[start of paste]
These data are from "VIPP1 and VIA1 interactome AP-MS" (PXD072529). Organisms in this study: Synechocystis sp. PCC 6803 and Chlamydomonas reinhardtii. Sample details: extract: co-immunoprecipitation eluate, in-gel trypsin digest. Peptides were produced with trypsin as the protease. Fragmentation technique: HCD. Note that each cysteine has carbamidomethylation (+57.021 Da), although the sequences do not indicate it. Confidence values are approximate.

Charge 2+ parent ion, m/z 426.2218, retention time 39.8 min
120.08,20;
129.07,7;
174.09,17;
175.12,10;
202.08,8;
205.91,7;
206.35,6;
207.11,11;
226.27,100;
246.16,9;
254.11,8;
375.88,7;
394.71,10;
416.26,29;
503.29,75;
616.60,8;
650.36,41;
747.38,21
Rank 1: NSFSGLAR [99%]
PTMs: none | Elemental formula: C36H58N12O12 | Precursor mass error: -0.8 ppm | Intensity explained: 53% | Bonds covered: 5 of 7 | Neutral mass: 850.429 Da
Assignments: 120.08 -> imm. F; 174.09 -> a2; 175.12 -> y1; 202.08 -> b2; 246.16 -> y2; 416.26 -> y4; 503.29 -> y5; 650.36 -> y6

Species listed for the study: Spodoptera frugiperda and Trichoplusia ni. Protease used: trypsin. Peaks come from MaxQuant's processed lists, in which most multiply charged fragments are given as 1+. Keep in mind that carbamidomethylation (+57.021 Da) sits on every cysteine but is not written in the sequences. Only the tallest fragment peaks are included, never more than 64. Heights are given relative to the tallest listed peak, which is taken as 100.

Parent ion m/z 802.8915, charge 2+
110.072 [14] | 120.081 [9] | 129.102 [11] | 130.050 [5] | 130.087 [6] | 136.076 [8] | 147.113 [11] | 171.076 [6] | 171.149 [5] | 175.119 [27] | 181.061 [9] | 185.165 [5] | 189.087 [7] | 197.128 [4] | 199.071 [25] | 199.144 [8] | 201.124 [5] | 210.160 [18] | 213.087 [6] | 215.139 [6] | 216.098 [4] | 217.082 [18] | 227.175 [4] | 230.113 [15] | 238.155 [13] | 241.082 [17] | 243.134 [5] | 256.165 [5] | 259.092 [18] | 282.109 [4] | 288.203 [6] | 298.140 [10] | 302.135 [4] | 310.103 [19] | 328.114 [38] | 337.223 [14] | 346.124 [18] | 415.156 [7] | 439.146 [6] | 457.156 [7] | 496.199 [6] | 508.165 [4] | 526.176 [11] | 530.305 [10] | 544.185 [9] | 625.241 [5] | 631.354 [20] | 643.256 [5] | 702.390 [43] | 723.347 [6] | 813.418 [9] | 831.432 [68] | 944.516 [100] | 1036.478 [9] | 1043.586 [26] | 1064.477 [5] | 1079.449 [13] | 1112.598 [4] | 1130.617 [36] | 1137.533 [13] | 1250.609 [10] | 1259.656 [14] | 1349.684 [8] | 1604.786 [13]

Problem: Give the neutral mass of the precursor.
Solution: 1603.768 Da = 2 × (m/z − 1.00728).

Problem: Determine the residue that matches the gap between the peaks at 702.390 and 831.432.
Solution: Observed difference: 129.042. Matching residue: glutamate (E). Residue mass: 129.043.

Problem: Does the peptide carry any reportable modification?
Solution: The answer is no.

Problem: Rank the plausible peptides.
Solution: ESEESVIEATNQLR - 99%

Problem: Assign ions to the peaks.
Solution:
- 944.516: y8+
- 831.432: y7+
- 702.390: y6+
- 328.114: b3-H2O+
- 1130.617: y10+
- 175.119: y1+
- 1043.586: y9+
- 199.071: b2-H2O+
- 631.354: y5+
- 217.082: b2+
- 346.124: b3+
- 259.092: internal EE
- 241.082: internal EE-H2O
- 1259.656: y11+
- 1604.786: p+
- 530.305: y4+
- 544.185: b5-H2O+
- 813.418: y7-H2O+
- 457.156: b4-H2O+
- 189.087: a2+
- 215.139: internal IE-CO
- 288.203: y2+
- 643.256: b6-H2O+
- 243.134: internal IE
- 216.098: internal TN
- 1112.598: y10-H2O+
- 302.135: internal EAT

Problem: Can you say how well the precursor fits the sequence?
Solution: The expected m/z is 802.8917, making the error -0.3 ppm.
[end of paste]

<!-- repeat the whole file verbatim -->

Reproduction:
These data are from "VIPP1 and VIA1 interactome AP-MS" (PXD072529). Organisms in this study: Synechocystis sp. PCC 6803 and Chlamydomonas reinhardtii. Sample details: extract: co-immunoprecipitation eluate, in-gel trypsin digest. Peptides were produced with trypsin as the protease. Fragmentation technique: HCD. Note that each cysteine has carbamidomethylation (+57.021 Da), although the sequences do not indicate it. Confidence values are approximate.

Charge 2+ parent ion, m/z 426.2218, retention time 39.8 min
120.08,20;
129.07,7;
174.09,17;
175.12,10;
202.08,8;
205.91,7;
206.35,6;
207.11,11;
226.27,100;
246.16,9;
254.11,8;
375.88,7;
394.71,10;
416.26,29;
503.29,75;
616.60,8;
650.36,41;
747.38,21
Rank 1: NSFSGLAR [99%]
PTMs: none | Elemental formula: C36H58N12O12 | Precursor mass error: -0.8 ppm | Intensity explained: 53% | Bonds covered: 5 of 7 | Neutral mass: 850.429 Da
Assignments: 120.08 -> imm. F; 174.09 -> a2; 175.12 -> y1; 202.08 -> b2; 246.16 -> y2; 416.26 -> y4; 503.29 -> y5; 650.36 -> y6

Species listed for the study: Spodoptera frugiperda and Trichoplusia ni. Protease used: trypsin. Peaks come from MaxQuant's processed lists, in which most multiply charged fragments are given as 1+. Keep in mind that carbamidomethylation (+57.021 Da) sits on every cysteine but is not written in the sequences. Only the tallest fragment peaks are included, never more than 64. Heights are given relative to the tallest listed peak, which is taken as 100.

Parent ion m/z 802.8915, charge 2+
110.072 [14] | 120.081 [9] | 129.102 [11] | 130.050 [5] | 130.087 [6] | 136.076 [8] | 147.113 [11] | 171.076 [6] | 171.149 [5] | 175.119 [27] | 181.061 [9] | 185.165 [5] | 189.087 [7] | 197.128 [4] | 199.071 [25] | 199.144 [8] | 201.124 [5] | 210.160 [18] | 213.087 [6] | 215.139 [6] | 216.098 [4] | 217.082 [18] | 227.175 [4] | 230.113 [15] | 238.155 [13] | 241.082 [17] | 243.134 [5] | 256.165 [5] | 259.092 [18] | 282.109 [4] | 288.203 [6] | 298.140 [10] | 302.135 [4] | 310.103 [19] | 328.114 [38] | 337.223 [14] | 346.124 [18] | 415.156 [7] | 439.146 [6] | 457.156 [7] | 496.199 [6] | 508.165 [4] | 526.176 [11] | 530.305 [10] | 544.185 [9] | 625.241 [5] | 631.354 [20] | 643.256 [5] | 702.390 [43] | 723.347 [6] | 813.418 [9] | 831.432 [68] | 944.516 [100] | 1036.478 [9] | 1043.586 [26] | 1064.477 [5] | 1079.449 [13] | 1112.598 [4] | 1130.617 [36] | 1137.533 [13] | 1250.609 [10] | 1259.656 [14] | 1349.684 [8] | 1604.786 [13]

Problem: Give the neutral mass of the precursor.
Solution: 1603.768 Da = 2 × (m/z − 1.00728).

Problem: Determine the residue that matches the gap between the peaks at 702.390 and 831.432.
Solution: Observed difference: 129.042. Matching residue: glutamate (E). Residue mass: 129.043.

Problem: Does the peptide carry any reportable modification?
Solution: The answer is no.

Problem: Rank the plausible peptides.
Solution: ESEESVIEATNQLR - 99%

Problem: Assign ions to the peaks.
Solution:
- 944.516: y8+
- 831.432: y7+
- 702.390: y6+
- 328.114: b3-H2O+
- 1130.617: y10+
- 175.119: y1+
- 1043.586: y9+
- 199.071: b2-H2O+
- 631.354: y5+
- 217.082: b2+
- 346.124: b3+
- 259.092: internal EE
- 241.082: internal EE-H2O
- 1259.656: y11+
- 1604.786: p+
- 530.305: y4+
- 544.185: b5-H2O+
- 813.418: y7-H2O+
- 457.156: b4-H2O+
- 189.087: a2+
- 215.139: internal IE-CO
- 288.203: y2+
- 643.256: b6-H2O+
- 243.134: internal IE
- 216.098: internal TN
- 1112.598: y10-H2O+
- 302.135: internal EAT

Problem: Can you say how well the precursor fits the sequence?
Solution: The expected m/z is 802.8917, making the error -0.3 ppm.